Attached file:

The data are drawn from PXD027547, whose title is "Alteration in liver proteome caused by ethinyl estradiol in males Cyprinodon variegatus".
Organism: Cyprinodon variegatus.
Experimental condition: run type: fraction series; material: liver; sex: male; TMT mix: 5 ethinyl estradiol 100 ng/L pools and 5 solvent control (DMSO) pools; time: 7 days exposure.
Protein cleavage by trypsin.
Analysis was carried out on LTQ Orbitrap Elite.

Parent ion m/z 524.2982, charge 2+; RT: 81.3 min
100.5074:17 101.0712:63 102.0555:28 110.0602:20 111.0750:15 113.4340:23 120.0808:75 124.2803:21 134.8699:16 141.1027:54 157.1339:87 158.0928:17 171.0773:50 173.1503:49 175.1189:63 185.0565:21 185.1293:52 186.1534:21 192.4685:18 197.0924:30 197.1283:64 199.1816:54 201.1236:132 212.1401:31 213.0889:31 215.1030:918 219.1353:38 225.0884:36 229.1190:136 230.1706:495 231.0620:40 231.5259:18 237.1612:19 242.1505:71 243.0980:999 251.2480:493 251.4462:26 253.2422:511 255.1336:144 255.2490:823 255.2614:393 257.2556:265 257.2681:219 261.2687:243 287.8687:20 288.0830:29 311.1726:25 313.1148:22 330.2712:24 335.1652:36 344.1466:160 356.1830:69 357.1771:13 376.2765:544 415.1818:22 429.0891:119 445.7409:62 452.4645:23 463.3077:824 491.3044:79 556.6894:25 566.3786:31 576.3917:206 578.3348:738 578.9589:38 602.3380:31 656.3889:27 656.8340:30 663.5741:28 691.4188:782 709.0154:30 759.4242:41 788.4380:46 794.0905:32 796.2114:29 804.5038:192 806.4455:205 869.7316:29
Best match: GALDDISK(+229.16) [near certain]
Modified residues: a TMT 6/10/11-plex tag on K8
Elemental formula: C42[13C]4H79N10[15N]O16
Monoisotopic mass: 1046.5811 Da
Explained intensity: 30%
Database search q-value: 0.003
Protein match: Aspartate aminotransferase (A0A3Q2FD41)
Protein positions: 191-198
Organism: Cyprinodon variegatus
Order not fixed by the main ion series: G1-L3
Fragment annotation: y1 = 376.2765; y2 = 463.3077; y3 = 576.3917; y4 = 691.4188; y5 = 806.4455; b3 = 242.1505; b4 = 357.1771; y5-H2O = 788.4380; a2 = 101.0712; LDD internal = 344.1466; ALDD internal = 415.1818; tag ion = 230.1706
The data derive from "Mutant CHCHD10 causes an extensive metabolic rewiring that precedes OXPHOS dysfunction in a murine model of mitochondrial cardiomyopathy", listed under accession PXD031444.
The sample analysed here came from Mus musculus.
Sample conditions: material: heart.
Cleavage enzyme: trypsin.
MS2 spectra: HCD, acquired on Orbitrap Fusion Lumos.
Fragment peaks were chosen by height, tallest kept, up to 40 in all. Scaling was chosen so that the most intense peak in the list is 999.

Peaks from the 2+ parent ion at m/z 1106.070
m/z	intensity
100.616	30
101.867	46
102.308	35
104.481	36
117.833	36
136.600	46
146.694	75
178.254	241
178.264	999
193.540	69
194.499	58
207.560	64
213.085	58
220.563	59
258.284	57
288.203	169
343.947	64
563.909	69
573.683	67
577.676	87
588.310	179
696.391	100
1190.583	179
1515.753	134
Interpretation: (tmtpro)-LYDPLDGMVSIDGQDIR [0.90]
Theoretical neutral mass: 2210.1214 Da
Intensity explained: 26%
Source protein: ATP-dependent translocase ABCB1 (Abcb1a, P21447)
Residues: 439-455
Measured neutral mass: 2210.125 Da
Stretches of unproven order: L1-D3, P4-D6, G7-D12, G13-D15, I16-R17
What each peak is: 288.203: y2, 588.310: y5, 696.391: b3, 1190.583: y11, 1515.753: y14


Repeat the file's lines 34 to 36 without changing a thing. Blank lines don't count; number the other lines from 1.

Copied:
178.254	241
178.264	999
193.540	69